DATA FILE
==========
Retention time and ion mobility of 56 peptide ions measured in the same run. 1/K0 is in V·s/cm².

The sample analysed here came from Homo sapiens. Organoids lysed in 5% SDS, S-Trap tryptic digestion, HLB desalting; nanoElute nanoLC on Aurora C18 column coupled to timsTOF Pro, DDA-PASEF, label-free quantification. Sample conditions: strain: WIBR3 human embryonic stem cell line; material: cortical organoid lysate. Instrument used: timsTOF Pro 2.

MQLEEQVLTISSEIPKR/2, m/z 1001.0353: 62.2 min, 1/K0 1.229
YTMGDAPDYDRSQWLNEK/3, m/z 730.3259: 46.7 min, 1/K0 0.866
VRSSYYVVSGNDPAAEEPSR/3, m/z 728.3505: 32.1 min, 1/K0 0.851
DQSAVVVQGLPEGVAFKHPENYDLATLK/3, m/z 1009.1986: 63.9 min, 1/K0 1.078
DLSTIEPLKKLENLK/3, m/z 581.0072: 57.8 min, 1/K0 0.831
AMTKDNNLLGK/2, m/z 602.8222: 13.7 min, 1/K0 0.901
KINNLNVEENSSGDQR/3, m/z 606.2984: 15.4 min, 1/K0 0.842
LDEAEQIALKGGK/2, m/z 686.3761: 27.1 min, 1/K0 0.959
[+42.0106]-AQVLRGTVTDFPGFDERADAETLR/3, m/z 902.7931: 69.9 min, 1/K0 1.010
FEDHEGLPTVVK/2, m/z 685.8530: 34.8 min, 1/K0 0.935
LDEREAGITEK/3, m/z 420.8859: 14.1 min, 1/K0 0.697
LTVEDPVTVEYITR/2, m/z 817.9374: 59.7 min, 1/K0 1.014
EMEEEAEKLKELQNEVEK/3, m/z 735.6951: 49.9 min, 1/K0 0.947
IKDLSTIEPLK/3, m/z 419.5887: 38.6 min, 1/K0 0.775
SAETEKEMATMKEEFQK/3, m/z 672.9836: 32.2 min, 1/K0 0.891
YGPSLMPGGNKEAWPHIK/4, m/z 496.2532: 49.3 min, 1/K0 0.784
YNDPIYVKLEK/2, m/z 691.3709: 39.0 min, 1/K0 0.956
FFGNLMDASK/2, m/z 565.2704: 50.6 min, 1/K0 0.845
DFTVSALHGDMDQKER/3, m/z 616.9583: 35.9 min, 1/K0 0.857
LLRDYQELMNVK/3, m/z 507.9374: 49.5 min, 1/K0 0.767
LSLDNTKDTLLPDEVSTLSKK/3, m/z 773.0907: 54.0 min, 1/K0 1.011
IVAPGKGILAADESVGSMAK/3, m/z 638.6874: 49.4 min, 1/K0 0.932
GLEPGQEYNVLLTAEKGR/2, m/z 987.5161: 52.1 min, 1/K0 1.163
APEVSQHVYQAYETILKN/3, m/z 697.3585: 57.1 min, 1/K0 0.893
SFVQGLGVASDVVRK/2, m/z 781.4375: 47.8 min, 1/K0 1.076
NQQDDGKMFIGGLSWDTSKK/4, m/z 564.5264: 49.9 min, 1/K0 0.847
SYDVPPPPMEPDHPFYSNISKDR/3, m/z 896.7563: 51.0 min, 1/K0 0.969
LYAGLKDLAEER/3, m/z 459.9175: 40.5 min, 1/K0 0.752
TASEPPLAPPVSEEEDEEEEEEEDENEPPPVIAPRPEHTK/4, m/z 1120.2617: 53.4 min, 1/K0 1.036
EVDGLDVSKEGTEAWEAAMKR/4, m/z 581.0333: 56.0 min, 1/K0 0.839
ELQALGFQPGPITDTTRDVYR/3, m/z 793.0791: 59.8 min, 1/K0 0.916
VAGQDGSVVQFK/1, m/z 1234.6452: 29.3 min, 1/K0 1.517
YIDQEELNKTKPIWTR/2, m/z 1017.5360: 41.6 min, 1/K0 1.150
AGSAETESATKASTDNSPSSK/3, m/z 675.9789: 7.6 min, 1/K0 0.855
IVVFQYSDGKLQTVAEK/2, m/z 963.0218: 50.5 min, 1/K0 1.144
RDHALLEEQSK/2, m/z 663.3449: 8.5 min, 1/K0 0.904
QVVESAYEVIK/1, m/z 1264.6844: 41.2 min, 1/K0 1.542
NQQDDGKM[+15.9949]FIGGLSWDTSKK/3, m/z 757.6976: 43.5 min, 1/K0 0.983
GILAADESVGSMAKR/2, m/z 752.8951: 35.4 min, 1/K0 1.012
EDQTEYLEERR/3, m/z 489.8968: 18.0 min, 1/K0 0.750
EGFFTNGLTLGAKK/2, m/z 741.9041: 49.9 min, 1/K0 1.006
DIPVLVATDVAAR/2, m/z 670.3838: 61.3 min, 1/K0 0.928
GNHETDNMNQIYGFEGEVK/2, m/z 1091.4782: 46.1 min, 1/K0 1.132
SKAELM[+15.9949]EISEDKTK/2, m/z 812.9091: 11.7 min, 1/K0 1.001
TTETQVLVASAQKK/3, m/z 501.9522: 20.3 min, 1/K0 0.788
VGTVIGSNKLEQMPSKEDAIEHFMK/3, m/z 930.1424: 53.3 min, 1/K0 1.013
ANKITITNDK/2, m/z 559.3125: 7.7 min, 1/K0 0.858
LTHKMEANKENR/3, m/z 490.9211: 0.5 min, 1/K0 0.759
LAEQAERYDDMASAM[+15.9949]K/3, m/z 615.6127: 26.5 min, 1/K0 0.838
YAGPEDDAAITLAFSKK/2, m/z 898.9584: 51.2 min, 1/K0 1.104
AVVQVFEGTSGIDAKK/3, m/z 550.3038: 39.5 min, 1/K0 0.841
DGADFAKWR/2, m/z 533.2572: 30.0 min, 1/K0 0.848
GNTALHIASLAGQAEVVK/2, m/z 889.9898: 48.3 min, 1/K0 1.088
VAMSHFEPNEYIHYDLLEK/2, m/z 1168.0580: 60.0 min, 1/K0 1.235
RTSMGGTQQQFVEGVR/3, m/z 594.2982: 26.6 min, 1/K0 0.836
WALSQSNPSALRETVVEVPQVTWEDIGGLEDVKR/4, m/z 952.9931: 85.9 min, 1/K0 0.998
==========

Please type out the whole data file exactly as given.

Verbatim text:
Retention time and ion mobility of 56 peptide ions measured in the same run. 1/K0 is in V·s/cm².

The sample analysed here came from Homo sapiens. Organoids lysed in 5% SDS, S-Trap tryptic digestion, HLB desalting; nanoElute nanoLC on Aurora C18 column coupled to timsTOF Pro, DDA-PASEF, label-free quantification. Sample conditions: strain: WIBR3 human embryonic stem cell line; material: cortical organoid lysate. Instrument used: timsTOF Pro 2.

MQLEEQVLTISSEIPKR/2, m/z 1001.0353: 62.2 min, 1/K0 1.229
YTMGDAPDYDRSQWLNEK/3, m/z 730.3259: 46.7 min, 1/K0 0.866
VRSSYYVVSGNDPAAEEPSR/3, m/z 728.3505: 32.1 min, 1/K0 0.851
DQSAVVVQGLPEGVAFKHPENYDLATLK/3, m/z 1009.1986: 63.9 min, 1/K0 1.078
DLSTIEPLKKLENLK/3, m/z 581.0072: 57.8 min, 1/K0 0.831
AMTKDNNLLGK/2, m/z 602.8222: 13.7 min, 1/K0 0.901
KINNLNVEENSSGDQR/3, m/z 606.2984: 15.4 min, 1/K0 0.842
LDEAEQIALKGGK/2, m/z 686.3761: 27.1 min, 1/K0 0.959
[+42.0106]-AQVLRGTVTDFPGFDERADAETLR/3, m/z 902.7931: 69.9 min, 1/K0 1.010
FEDHEGLPTVVK/2, m/z 685.8530: 34.8 min, 1/K0 0.935
LDEREAGITEK/3, m/z 420.8859: 14.1 min, 1/K0 0.697
LTVEDPVTVEYITR/2, m/z 817.9374: 59.7 min, 1/K0 1.014
EMEEEAEKLKELQNEVEK/3, m/z 735.6951: 49.9 min, 1/K0 0.947
IKDLSTIEPLK/3, m/z 419.5887: 38.6 min, 1/K0 0.775
SAETEKEMATMKEEFQK/3, m/z 672.9836: 32.2 min, 1/K0 0.891
YGPSLMPGGNKEAWPHIK/4, m/z 496.2532: 49.3 min, 1/K0 0.784
YNDPIYVKLEK/2, m/z 691.3709: 39.0 min, 1/K0 0.956
FFGNLMDASK/2, m/z 565.2704: 50.6 min, 1/K0 0.845
DFTVSALHGDMDQKER/3, m/z 616.9583: 35.9 min, 1/K0 0.857
LLRDYQELMNVK/3, m/z 507.9374: 49.5 min, 1/K0 0.767
LSLDNTKDTLLPDEVSTLSKK/3, m/z 773.0907: 54.0 min, 1/K0 1.011
IVAPGKGILAADESVGSMAK/3, m/z 638.6874: 49.4 min, 1/K0 0.932
GLEPGQEYNVLLTAEKGR/2, m/z 987.5161: 52.1 min, 1/K0 1.163
APEVSQHVYQAYETILKN/3, m/z 697.3585: 57.1 min, 1/K0 0.893
SFVQGLGVASDVVRK/2, m/z 781.4375: 47.8 min, 1/K0 1.076
NQQDDGKMFIGGLSWDTSKK/4, m/z 564.5264: 49.9 min, 1/K0 0.847
SYDVPPPPMEPDHPFYSNISKDR/3, m/z 896.7563: 51.0 min, 1/K0 0.969
LYAGLKDLAEER/3, m/z 459.9175: 40.5 min, 1/K0 0.752
TASEPPLAPPVSEEEDEEEEEEEDENEPPPVIAPRPEHTK/4, m/z 1120.2617: 53.4 min, 1/K0 1.036
EVDGLDVSKEGTEAWEAAMKR/4, m/z 581.0333: 56.0 min, 1/K0 0.839
ELQALGFQPGPITDTTRDVYR/3, m/z 793.0791: 59.8 min, 1/K0 0.916
VAGQDGSVVQFK/1, m/z 1234.6452: 29.3 min, 1/K0 1.517
YIDQEELNKTKPIWTR/2, m/z 1017.5360: 41.6 min, 1/K0 1.150
AGSAETESATKASTDNSPSSK/3, m/z 675.9789: 7.6 min, 1/K0 0.855
IVVFQYSDGKLQTVAEK/2, m/z 963.0218: 50.5 min, 1/K0 1.144
RDHALLEEQSK/2, m/z 663.3449: 8.5 min, 1/K0 0.904
QVVESAYEVIK/1, m/z 1264.6844: 41.2 min, 1/K0 1.542
NQQDDGKM[+15.9949]FIGGLSWDTSKK/3, m/z 757.6976: 43.5 min, 1/K0 0.983
GILAADESVGSMAKR/2, m/z 752.8951: 35.4 min, 1/K0 1.012
EDQTEYLEERR/3, m/z 489.8968: 18.0 min, 1/K0 0.750
EGFFTNGLTLGAKK/2, m/z 741.9041: 49.9 min, 1/K0 1.006
DIPVLVATDVAAR/2, m/z 670.3838: 61.3 min, 1/K0 0.928
GNHETDNMNQIYGFEGEVK/2, m/z 1091.4782: 46.1 min, 1/K0 1.132
SKAELM[+15.9949]EISEDKTK/2, m/z 812.9091: 11.7 min, 1/K0 1.001
TTETQVLVASAQKK/3, m/z 501.9522: 20.3 min, 1/K0 0.788
VGTVIGSNKLEQMPSKEDAIEHFMK/3, m/z 930.1424: 53.3 min, 1/K0 1.013
ANKITITNDK/2, m/z 559.3125: 7.7 min, 1/K0 0.858
LTHKMEANKENR/3, m/z 490.9211: 0.5 min, 1/K0 0.759
LAEQAERYDDMASAM[+15.9949]K/3, m/z 615.6127: 26.5 min, 1/K0 0.838
YAGPEDDAAITLAFSKK/2, m/z 898.9584: 51.2 min, 1/K0 1.104
AVVQVFEGTSGIDAKK/3, m/z 550.3038: 39.5 min, 1/K0 0.841
DGADFAKWR/2, m/z 533.2572: 30.0 min, 1/K0 0.848
GNTALHIASLAGQAEVVK/2, m/z 889.9898: 48.3 min, 1/K0 1.088
VAMSHFEPNEYIHYDLLEK/2, m/z 1168.0580: 60.0 min, 1/K0 1.235
RTSMGGTQQQFVEGVR/3, m/z 594.2982: 26.6 min, 1/K0 0.836
WALSQSNPSALRETVVEVPQVTWEDIGGLEDVKR/4, m/z 952.9931: 85.9 min, 1/K0 0.998